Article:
Written submissions from interveners in the case are notable for the powerful way in which they conveyed the lived experience of women denied terminations in NI. Interveners included Sarah Ewart, who in October 2013 shared publicly details of her traumatic experience of being forced to travel to England for a termination of her much wanted pregnancy following a diagnosis of anencephaly. Another first person perspective was submitted by AT in an affidavit on behalf of Alliance for Choice. At her 20-week scan AT was informed that her foetus was suffering from a serious anomaly that was most likely fatal. She described the ‘nightmare’ of having to continue with the pregnancy until eventually her waters broke at just under 35 weeks. In addition to Ewart and AT, the Abortion Support Network (ASN) and Marie Stopes International in NI (MSNI) provided details of the range of women they have supported. Common themes in these accounts were the emotional and psychological impact of being denied terminations, the financial implications, and a lack of certainty in ascertaining who is actually entitled to a lawful termination in NI and who has to travel.
Although they agreed on the outcome of the case, the reasoning of Morgan LCJ, Gillen LJ, and Weatherup LJ is quite divergent. Here we focus on some key aspects of their judgments.
The Bourne exception
The Court refused to make a declaration of lawfulness with regard to termination of pregnancy in circumstances of rape/incest or a FFA diagnosis. However, the judges all accepted that abortion is lawful in those situations where continuing the pregnancy involves a risk of serious or long-term damage to the woman’s health. In this regard two points are worth noting. The first is made by Morgan LCJ when he explains the scope and significance of the Bourne exception, but is not shared by the other two. The second and more important point is common to all three judgments, although it is taken up to varying extents and for slightly different reasons.
In the first judgment the LCJ outlined the applicable domestic law, principally contained in sections 58 and 59 of the Offences Against the Person Act 1861 which makes procuring a miscarriage a criminal offence punishable by up to life imprisonment. This prohibition was interpreted in the English Crown Court case of R v. Bourne to be subject to a limited exception for the purposes of preserving the mother’s life, including in circumstances where the woman would otherwise be left a ‘physical or mental wreck’. Morgan LCJ summarised this decision as balancing the public interest in protecting the foetus against the rights of the pregnant woman. He then sought to reinterpret the Bourne test, noting that in the 80 years since the decision “the scope of the right to personal autonomy and development of women in this jurisdiction” has changed radically (para 78). Accordingly, he suggested that the Court should seek to interpret the applicable test in a manner not “defined by the values of the 1930s”. He continued this line of reasoning as follows:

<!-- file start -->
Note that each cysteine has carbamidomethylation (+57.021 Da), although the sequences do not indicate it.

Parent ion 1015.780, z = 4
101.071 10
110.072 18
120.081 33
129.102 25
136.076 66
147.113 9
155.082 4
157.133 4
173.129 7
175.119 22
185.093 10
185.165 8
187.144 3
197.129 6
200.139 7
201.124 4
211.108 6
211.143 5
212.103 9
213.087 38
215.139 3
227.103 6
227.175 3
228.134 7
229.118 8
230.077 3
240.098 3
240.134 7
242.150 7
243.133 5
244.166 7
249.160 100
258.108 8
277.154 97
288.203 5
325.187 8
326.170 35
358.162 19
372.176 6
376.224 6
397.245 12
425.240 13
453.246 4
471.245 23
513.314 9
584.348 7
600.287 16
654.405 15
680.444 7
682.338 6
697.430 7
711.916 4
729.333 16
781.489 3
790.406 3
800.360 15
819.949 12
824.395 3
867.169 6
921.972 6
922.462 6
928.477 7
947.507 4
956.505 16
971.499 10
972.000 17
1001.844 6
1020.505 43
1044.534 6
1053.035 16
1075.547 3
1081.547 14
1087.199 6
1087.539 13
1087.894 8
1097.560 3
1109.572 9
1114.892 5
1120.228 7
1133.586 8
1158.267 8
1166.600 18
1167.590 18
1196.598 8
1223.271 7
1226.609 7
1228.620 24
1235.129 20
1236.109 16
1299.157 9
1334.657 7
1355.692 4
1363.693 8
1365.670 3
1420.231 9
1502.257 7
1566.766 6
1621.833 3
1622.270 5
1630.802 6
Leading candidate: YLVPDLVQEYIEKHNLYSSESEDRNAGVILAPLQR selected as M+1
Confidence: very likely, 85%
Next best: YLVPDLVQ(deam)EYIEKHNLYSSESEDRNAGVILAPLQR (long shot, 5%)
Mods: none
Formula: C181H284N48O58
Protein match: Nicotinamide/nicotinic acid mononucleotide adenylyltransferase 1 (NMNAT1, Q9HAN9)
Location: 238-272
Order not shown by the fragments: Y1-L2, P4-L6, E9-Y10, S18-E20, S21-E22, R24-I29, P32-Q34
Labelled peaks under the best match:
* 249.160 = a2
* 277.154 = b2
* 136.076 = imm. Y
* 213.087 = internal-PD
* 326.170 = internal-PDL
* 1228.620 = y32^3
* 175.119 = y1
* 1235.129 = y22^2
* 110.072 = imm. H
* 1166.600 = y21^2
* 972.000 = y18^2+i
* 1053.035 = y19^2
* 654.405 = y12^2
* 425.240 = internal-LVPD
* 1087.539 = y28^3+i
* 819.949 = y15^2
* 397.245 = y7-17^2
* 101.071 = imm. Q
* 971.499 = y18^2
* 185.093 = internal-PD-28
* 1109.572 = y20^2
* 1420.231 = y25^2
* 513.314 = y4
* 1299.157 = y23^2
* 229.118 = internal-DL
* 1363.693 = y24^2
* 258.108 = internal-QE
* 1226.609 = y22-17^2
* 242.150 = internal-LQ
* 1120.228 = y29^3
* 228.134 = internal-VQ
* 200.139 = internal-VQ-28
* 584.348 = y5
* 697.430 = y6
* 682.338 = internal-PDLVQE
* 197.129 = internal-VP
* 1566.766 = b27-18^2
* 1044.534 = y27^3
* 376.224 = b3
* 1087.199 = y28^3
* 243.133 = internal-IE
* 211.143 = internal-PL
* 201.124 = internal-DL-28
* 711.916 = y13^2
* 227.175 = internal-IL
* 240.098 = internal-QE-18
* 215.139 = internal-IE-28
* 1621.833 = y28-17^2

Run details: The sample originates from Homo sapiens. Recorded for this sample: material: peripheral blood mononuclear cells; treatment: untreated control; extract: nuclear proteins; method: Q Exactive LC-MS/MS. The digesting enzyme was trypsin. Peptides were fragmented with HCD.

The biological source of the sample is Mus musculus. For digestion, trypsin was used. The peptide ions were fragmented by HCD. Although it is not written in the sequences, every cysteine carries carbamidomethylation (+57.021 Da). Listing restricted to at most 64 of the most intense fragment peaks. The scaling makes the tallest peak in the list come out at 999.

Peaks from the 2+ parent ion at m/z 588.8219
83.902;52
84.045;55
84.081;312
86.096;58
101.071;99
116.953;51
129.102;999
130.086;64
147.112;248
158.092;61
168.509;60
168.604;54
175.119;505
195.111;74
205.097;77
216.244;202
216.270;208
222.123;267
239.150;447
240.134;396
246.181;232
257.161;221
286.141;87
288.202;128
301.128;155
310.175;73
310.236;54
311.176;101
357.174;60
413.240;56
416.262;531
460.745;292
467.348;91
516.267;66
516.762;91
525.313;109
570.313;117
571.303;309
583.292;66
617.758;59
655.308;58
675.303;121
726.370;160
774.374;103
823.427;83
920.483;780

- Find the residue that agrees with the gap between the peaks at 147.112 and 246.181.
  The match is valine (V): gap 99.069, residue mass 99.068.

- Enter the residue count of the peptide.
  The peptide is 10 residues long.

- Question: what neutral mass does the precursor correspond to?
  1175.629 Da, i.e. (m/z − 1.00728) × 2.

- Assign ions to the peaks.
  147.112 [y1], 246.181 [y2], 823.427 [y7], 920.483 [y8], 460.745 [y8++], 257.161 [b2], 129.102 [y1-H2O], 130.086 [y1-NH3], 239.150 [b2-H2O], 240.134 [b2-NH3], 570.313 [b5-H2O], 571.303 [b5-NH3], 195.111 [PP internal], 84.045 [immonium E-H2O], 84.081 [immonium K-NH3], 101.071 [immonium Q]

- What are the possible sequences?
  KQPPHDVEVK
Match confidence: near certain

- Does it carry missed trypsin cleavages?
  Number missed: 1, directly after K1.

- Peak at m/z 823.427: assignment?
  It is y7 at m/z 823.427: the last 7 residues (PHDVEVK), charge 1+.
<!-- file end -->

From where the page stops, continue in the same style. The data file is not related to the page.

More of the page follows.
The present law prioritises the need to protect to a reasonable extent the life that women in these emotionally devastating situations can enjoy. In my opinion that requires the court to determine what is reasonably tolerable in today's society. That is not to be defined by the values of the 1930s. I conclude that circumstances such as those described in those affidavits fall within the scope of the Bourne exception interpreted in accordance with that test. I consider that in each case the effects on these women were such that the option of abortion in this jurisdiction after appropriate advice should have been open. That conclusion is not dependent upon the state of health of the foetus. (para 79)
Morgan LCJ’s approach provides a welcome example of working the common law in light of contemporary conditions; however, it is not shared by the other judges. Gillen LJ noted, “it is institutionally inappropriate and a reach too far for this court to change the legislation and its interpretation in R. v Bourne” (para 92). Weatherup LJ was similarly disinclined to interfere with the established meaning of the ruling (para 125). Independent of his approach to interpretation it is worth noting how Morgan LCJ regards the ‘risk to life’ as encompassing quality of life interests, not as alternative to them. Weatherup LJ joins him in this position. In this way, the judgment shows how legal rules which provide for life-saving abortion do not have to regard life and health in exclusive, binary terms, and that significant threats to health are capable of establishing a risk-to-life justifying abortion. For further discussion of ways to engage with ‘right to life’ exceptionalism see McNeilly; Fletcher.
More importantly, however, Gillen and Weatherup LJJ agree with Morgan LCJ that the women considered in the evidence presented to the Court should in their view have qualified for an abortion under the Bourne exception. In other words the judgments suggest that terminations of pregnancies in circumstances of rape/incest and diagnoses of FFA are probably lawful. Thus, Gillen LJ notes: “From my own part I have difficulty seeing how at least some of them would not fall within the current Bourne provision” (para 117). Similarly, Weatherup states: